You’re Saying It Wrong

The implacable pedantry of the word police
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Nishant Choksi

In August, the outcry began. “Have we literally broken the English language?” asked The Guardian. The Web site io9 announced “literally the greatest lexicographical travesty of our time,” while The Week bemoaned “the most unforgivable thing dictionaries have ever done.” The offense? Google’s second definition of the word literally, which had been posted on Reddit: “Used to acknowledge that something is not literally true but is used for emphasis or to express strong feeling.”

What the linguistic doomsayers failed to realize is that this definition is far from new. People have used literally to mean figuratively for centuries, and definitions to this effect have appeared in The Oxford English Dictionary and The Merriam-Webster Dictionary since the early 1900s, accompanied by a note that such usage might be “considered irregular” or “criticized as a misuse.” But literally is one of those words that, regardless of what’s in the dictionary—and sometimes because of it—continues to attract an especially snooty breed of linguistic scrutiny. It is a classic peeve.

Peeving (whose name itself might cause peevery), or complaining about the way words are used, seems to have been around as long as language itself. In the 1600s, John Dryden peeved at his friend William Walsh’s failure to make “a due distinction between that, and who … That, ought alwayes to signify a thing; who, a person.” In the late 19th century, according to Jack Lynch, an English professor at Rutgers University and the author of The Lexicographer’s Dilemma, peevers pounced on the newly minted electrocute, a mash-up of electrify and execute. “The fussiest person alive today would not complain about that,” Lynch says. Nor would most of us worry about snuck, which emerged in the 1800s as an alternative to sneaked, and which at the time “was considered crass and terrible,” according to Kory Stamper, a Merriam-Webster lexicographer.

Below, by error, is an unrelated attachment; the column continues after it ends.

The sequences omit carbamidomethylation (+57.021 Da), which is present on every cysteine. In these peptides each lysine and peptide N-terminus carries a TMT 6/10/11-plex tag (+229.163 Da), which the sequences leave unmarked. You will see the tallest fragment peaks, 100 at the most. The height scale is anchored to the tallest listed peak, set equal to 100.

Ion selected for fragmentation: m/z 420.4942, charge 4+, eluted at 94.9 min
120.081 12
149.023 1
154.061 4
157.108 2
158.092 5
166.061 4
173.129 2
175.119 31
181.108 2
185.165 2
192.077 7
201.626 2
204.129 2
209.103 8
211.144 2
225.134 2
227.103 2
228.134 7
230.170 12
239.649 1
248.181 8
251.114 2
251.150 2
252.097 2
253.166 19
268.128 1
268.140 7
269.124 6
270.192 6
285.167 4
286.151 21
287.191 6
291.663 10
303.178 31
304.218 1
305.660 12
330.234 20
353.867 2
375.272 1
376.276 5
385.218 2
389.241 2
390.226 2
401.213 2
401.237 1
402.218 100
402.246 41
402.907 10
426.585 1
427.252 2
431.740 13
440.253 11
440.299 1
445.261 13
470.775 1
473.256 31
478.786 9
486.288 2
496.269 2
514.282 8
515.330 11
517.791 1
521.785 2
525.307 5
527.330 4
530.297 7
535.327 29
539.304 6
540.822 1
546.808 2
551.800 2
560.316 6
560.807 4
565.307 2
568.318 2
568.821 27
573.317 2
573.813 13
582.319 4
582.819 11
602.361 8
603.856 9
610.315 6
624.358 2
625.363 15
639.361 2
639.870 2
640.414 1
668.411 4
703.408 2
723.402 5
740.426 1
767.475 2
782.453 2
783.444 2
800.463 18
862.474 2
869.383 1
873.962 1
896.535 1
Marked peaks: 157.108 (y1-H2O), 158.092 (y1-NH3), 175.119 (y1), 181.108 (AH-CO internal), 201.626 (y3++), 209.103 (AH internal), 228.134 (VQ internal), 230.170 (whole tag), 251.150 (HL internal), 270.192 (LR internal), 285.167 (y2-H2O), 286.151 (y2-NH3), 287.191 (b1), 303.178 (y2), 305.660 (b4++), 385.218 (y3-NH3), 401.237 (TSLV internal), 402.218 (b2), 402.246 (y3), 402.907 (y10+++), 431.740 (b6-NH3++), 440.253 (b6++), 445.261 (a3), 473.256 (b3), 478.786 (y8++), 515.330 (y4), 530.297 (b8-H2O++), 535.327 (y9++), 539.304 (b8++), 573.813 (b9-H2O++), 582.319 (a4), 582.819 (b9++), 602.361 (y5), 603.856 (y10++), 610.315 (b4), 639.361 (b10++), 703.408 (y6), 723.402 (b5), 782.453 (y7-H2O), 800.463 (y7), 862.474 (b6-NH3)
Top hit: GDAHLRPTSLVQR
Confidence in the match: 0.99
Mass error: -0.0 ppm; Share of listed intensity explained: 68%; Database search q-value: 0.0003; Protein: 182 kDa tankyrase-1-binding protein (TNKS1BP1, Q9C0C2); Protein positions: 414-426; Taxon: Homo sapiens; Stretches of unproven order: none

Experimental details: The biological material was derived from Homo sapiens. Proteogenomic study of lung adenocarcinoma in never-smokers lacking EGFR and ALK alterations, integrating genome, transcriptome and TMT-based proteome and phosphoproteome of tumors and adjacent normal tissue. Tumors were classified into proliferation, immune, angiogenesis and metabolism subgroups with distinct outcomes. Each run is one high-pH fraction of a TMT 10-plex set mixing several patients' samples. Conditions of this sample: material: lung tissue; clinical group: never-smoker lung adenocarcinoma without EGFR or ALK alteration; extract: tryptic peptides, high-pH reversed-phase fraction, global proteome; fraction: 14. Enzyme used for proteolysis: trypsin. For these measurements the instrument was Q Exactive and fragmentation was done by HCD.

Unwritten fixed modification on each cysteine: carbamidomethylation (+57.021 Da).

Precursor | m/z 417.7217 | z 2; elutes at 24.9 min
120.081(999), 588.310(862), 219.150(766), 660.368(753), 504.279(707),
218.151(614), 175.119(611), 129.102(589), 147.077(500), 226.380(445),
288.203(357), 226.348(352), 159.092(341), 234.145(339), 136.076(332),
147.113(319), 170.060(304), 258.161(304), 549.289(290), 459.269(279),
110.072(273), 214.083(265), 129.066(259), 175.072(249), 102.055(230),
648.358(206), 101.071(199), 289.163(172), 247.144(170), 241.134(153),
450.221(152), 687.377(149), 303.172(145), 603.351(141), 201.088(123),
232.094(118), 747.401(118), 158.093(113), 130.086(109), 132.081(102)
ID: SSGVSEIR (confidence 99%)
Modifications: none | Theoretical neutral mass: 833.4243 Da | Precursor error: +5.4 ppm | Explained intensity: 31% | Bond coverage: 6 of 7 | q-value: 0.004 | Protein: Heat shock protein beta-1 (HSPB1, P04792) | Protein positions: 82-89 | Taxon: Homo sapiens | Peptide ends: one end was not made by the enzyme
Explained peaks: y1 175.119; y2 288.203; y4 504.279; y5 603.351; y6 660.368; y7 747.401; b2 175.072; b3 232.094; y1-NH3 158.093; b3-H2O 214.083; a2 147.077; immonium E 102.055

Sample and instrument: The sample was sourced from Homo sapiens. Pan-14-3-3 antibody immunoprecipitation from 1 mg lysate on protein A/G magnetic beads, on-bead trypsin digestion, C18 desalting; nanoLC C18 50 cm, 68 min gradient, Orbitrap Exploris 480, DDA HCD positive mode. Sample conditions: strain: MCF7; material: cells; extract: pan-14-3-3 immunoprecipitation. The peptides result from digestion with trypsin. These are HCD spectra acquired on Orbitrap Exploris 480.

As with literally, many of these words have been clarified with a usage note or marked “nonstandard” in dictionaries, but that doesn’t keep people from peeving. If language change is bound to happen irregardless [1], why do so many of us resist it? We peeve for a myriad of [2] reasons, nearly as many as there are words to peeve about: because we tend to believe, incorrectly, that dictionaries dictate language usage rather than reflect it; because each generation takes a strange joy in believing that the next is set to destroy everything good and holy; because it feels good to demonstrate our presumed intellectual superiority; and because we cling to the rules we think we know. (Though we’d be wise to remember a phenomenon noted by Steve Kleinedler, the executive editor of The American Heritage Dictionary—and proved by many a letter to The Atlantic’s copy desk—in which “as people are pointing out mistakes, they introduce mistakes into their condemnations.”)

“There’s probably also a feeling of anxiety when a shared standard appears to be threatened,” explains Steven Pinker, a language expert and psychology professor at Harvard. “Human cooperation depends on common knowledge of arbitrary norms, which can suddenly unravel. If the norms of language were truly regulated by an authority, this would be a concern. In fact, they emerge by a self-adjusting consensus.”

As long as language is changing, people will peeve, and as long as people can communicate, language will change. History suggests that even the most vociferous peevery is unlikely to result in a word or usage being eradicated from a dictionary, but “contrary to predictions of decline going back centuries,” says Pinker, “we’re not grunting like Tarzan.”

Thank goodness for that. His syntax was awful [3].


A Popular History of Peeves

[1] Irregardless Merriam-Webster may admit that irregardless is a word, but the dictionary still instructs readers to “use regardless instead.”

[2] Myriad Peevers insist that myriad should be used only as an adjective—“myriad reasons” rather than “a myriad of reasons”—but Merriam-Webster approves of both usages.

[3] Awful Formerly used to convey actual awe, of the majestic-waterfall or wrath-of-God variety; now a synonym for bad.

Hopefully Peevers recoil from the use of hopefully to mean “it is hoped” rather than “in a hopeful manner”—“hopefully we make it in time” versus “she sighed hopefully”—despite the fact that Merriam-Webster describes this use as “entirely standard” for the adverb.

Could care less If you have no caring left in your being, then you technically could not care less.

Decimate Because the word’s Latin root means “tenth,” peevers insist that when you say “the Sox decimated the Tigers” you mean “the Sox reduced the Tigers by 10 percent.”

Momentarily Will the plane be landing for just a moment, or is it merely time to stow our tray tables?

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